An illuminated guide on what to carry, pack and leave at home
When you board a plane, it's OK to have a lighter in your pocket, in your purse or in your carry-on. That single lighter can be a snazzy Zippo that uses an absorbed liquid fuel for a flame; a standard lighter that uses liquid fuel or butane for a flame; or a disposable lighter.
It's not the Transportation Safety Administration that sets this one-lighter limitation. It's the U.S. Department of Transportation, and the rule is enforced by the Federal Aviation Administration for safety reasons. The TSA focuses on security, and under its regulations you're restricted from carrying torch lighters and any lighter that looks like a weapon. No matter what government agency the various rules fall under, here's what you need to know if you plan to carry any type of lighter on board or in your checked baggage.
One in hand, two in the bag(gage)
Although you are allowed to carry only one lighter with you in the airplane cabin, you may pack up to two additional lighters with fuel in your checked baggage. But there are important stipulations:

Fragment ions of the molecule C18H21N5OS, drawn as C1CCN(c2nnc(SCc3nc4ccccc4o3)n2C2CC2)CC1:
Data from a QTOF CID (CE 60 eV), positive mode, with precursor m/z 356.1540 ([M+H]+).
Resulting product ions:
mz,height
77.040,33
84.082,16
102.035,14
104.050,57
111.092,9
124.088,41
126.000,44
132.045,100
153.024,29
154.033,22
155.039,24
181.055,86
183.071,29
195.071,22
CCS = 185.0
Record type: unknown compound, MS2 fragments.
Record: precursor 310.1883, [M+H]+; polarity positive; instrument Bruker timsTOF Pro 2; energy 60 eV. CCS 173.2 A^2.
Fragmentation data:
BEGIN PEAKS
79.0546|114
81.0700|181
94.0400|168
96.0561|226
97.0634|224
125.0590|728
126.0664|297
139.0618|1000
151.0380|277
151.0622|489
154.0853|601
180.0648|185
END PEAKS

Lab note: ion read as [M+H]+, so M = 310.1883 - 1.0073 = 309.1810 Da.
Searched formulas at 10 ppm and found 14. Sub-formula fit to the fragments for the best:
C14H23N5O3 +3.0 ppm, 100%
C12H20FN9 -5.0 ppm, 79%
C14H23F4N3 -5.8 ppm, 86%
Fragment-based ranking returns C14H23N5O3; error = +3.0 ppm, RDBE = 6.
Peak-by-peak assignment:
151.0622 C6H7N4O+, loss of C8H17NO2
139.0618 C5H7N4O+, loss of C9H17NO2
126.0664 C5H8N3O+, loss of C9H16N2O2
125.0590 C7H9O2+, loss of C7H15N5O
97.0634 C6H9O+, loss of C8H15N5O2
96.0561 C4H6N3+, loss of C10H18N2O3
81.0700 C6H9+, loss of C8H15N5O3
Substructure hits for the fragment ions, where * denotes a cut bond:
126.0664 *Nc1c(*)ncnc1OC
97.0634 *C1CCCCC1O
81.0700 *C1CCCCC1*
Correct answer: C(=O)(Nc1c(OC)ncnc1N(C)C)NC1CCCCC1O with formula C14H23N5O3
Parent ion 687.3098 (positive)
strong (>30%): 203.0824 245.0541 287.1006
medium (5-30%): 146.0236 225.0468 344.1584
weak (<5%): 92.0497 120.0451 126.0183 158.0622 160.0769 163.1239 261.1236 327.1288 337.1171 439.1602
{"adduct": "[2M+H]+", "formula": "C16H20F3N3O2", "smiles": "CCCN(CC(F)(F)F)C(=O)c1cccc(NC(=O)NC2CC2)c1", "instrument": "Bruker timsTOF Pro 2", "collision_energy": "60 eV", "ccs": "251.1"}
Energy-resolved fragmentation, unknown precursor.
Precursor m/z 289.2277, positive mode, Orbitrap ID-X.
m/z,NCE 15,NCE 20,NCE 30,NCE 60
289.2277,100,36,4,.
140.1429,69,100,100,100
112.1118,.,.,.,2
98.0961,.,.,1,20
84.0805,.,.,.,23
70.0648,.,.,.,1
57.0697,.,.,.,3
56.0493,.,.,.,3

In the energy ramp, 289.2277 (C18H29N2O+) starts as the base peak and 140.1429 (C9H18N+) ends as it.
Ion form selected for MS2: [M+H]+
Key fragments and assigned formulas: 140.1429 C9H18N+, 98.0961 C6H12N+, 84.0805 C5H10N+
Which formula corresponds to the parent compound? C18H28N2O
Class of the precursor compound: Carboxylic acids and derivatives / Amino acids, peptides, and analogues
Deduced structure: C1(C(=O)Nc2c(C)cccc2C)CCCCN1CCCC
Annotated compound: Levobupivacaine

- the lighter absolutely must be packed in a DOT-approved case
- the lighter case manufacturer must hold a special permit issued by the DOT
- the case can hold a flammable liquid lighter or a torch lighter, such as a Zippo lighter, and nothing else.
Lighter Fluid, Butane, or Absorbed Liquid
No lighter fluid, butane or other flammable liquid is allowed in the aircraft cabin or in checked luggage. Plan to purchase lighter fluid after you arrive at your destination.
Lighter Without Fluid
Empty lighters are allowed in your checked luggage, but expect them to be screened carefully. If fumes or residue are detected, the lighter won't be allowed on the plane. When you have good reason to pack an empty lighter, write a note of explanation and put it in a plastic bag along with the lighter where baggage inspectors can easily find it. This way you can carry grandpa's antique lighter to a family reunion or transport a valuable new lighter without a lot of hassle.
Related TSA Restrictions
If you plan to make crème brûlée for your sweetheart when you arrive at your destination, you'd better leave plenty of time to pick up a chef's torch on the way from the airport to the kitchen. Chef's torches, utility torches and micro torches aren't considered lighters, and they're banned by the TSA along with any flammable liquid that would be needed to use the torch.